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THE brevity of the Sonnet will scarcely admit the greater traits of poetry: there is no space for fable; but for the preservation of a single grand thought it is admirably fitted. Mr. Dyce, in his "Specimens of English Sonnets, from the time of Henry VIII., chronologically arranged," has shown their progress and their fashions. They were favourites with Spenser and Shakspeare, and many less eminent poets of those days; as, Sydney, Constable, B. Barnes, Daniel, and Drayton. It appears to me that the Sonnets both of Spenser and Shakspeare have been commended too much they are quaint, laboured, and often metaphysical. Of all authors, Wordsworth has most succeeded in this department.

But there are many of Milton's which are very grand in their nakedness: they have little of picturesque imagery. To make use once more of an expression of Johnson-not as applied to them, but to other parts of Milton-their sublimity is argumentative: it is intellectual and spiritual. There is something at times of ruggedness and involution in the words: they rarely flow. They are spoken as by one, who, conscious of the force of the thought, scorns ornament; they have something of the brevity and the dictatorial tone of the oracle, and seem to come from one who feels conscious that he is entitled to authority. Compositions so short can only have weight when they come from established names: every word ought to be pregnant with mind, with thought, sentiment, or imagery. The form will not allow diffuseness and smooth diluted periods: the repetition of the rhymes certainly aggravates the difficulty.

If it can be shown that in any one of these Sonnets of Milton there is not much sterling ore, I will give it up. In all there is some important thought, or opinion, or sentiment developed. The modulation may sometimes appear rough to delicate and sickly ears; and there is not the nice polish of a lady's gem come from a refining jeweller's workshop: it is all massy gold, not fillagreed away into petty ornaments.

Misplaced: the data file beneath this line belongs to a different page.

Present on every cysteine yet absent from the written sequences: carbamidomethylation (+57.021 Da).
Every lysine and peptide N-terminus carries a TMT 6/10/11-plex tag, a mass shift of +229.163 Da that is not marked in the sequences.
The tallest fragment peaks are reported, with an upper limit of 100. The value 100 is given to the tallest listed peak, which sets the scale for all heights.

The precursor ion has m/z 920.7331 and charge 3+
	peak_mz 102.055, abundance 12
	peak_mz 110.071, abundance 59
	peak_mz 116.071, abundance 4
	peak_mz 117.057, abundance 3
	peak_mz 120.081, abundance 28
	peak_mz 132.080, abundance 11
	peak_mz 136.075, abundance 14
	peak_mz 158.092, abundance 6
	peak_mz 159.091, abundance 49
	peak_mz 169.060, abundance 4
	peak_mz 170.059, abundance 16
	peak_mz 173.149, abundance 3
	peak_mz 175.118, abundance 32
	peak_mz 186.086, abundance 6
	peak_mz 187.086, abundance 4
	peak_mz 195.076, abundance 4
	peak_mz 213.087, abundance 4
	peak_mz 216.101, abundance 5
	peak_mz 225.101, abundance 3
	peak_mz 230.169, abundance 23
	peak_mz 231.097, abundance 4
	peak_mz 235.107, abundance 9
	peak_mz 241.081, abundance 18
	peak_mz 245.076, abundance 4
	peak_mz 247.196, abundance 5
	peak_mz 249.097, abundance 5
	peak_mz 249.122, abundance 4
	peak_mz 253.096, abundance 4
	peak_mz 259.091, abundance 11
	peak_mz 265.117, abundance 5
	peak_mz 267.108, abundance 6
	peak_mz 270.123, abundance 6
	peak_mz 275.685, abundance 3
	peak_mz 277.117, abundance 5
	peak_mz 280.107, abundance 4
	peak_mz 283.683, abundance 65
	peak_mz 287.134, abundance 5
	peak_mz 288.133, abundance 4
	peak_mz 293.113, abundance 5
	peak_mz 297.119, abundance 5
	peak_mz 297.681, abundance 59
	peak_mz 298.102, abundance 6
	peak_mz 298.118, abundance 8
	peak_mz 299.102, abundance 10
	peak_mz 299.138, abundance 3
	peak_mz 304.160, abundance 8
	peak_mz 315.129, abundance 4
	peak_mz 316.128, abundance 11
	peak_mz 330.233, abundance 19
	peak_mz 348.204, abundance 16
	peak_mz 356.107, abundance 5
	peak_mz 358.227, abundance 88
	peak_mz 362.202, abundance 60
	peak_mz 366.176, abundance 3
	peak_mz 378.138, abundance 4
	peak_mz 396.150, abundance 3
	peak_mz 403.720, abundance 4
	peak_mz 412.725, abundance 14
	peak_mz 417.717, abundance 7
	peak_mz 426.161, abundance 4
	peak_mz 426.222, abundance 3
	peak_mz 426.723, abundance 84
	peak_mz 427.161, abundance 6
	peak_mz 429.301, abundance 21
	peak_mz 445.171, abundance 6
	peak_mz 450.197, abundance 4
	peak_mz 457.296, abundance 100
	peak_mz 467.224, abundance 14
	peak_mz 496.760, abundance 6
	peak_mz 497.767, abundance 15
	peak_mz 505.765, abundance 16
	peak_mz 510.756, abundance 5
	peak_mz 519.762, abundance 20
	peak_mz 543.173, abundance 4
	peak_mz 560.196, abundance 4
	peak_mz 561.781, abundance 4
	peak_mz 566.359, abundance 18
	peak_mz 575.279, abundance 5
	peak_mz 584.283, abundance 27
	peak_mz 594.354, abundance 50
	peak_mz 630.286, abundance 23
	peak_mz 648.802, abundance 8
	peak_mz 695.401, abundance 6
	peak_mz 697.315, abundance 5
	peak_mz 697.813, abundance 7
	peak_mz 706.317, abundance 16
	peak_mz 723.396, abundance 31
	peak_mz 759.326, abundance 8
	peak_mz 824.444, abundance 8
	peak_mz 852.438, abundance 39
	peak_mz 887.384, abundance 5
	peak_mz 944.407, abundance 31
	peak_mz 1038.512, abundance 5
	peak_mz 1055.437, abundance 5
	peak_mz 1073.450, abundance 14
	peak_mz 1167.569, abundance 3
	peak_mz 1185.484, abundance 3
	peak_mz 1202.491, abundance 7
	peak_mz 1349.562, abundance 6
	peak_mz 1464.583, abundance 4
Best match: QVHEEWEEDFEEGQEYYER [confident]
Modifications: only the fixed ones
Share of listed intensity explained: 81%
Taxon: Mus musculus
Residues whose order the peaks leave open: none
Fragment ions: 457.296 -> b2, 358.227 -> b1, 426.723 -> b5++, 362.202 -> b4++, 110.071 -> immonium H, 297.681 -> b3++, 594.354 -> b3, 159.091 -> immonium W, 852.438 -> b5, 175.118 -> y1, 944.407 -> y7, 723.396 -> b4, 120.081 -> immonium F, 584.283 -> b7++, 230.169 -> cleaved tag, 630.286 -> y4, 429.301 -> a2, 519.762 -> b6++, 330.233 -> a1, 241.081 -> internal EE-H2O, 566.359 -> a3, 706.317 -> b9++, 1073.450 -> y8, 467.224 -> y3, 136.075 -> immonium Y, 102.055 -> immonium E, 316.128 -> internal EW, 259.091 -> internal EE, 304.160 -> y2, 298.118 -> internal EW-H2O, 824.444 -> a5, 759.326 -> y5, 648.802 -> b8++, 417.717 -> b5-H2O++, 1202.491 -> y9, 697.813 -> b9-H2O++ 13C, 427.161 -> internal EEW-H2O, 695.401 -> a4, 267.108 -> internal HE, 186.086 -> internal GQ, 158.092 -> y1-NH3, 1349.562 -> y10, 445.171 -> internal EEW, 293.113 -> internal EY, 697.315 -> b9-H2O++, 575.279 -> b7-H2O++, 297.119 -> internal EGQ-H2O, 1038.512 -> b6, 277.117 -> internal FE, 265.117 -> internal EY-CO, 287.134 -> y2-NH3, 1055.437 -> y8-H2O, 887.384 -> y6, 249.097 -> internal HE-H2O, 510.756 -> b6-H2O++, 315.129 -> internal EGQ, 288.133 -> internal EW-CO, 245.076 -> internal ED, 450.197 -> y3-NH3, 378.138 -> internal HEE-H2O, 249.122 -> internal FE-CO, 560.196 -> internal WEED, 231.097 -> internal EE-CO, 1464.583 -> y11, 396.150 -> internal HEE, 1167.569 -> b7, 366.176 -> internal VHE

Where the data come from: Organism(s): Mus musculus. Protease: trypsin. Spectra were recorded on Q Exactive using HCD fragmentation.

The Sonnet on Cromwell is majestic;- -on his blindness, sublime;-on his twenty-second birthday, both pathetic and exalted: others are moral and axiomatic; and others descriptive.

The necessity of compression gives this form of composition a great merit, when the fountain of the writer's mind is abundant. It is true,

that in this short space, barrenness itself can find enough to fill up the outline but in Milton there is no unmeaning sentence or useless word.

If there was one poetical power of Milton more eminent than another, it was his power of description: he gave an idealism to all his material images; and yet they were in the highest degree distinct and picturesque. He knew where to throw a veil, and when to make the features prominent. The question at present is, not whether the Sonnets are equal to Milton's genius, but whether they are good, or as contemptible as Johnson represents them. I say that they are such as none but Milton could have written they are full of lofty thought, moral instruction, and virtuous sentiment, expressed in language as strong as it is plain. They are pictures of a manly, resolute, inflexible spirit, and aid us in our knowledge of the poet's individual character; and if any one can read them without both pleasurable excitation and improvement, he has a sort of mind which it would be vain to attempt to cultivate-a barren soil, or one overgrown with weeds and prejudices. SIR EGERTON BRYDGES.




O NIGHTINGALE, that on yon bloomy spray
Warblest at eve, when all the woods are still;
Thou with fresh hope the lover's heart dost fill,
While the jolly Hours lead on propitious May.
Thy liquid notes that close the eye of day,
First heard before the shallow cuckoo's bill,
Portend success in love. O, if Jove's will
Have link'd that amorous power to thy soft lay,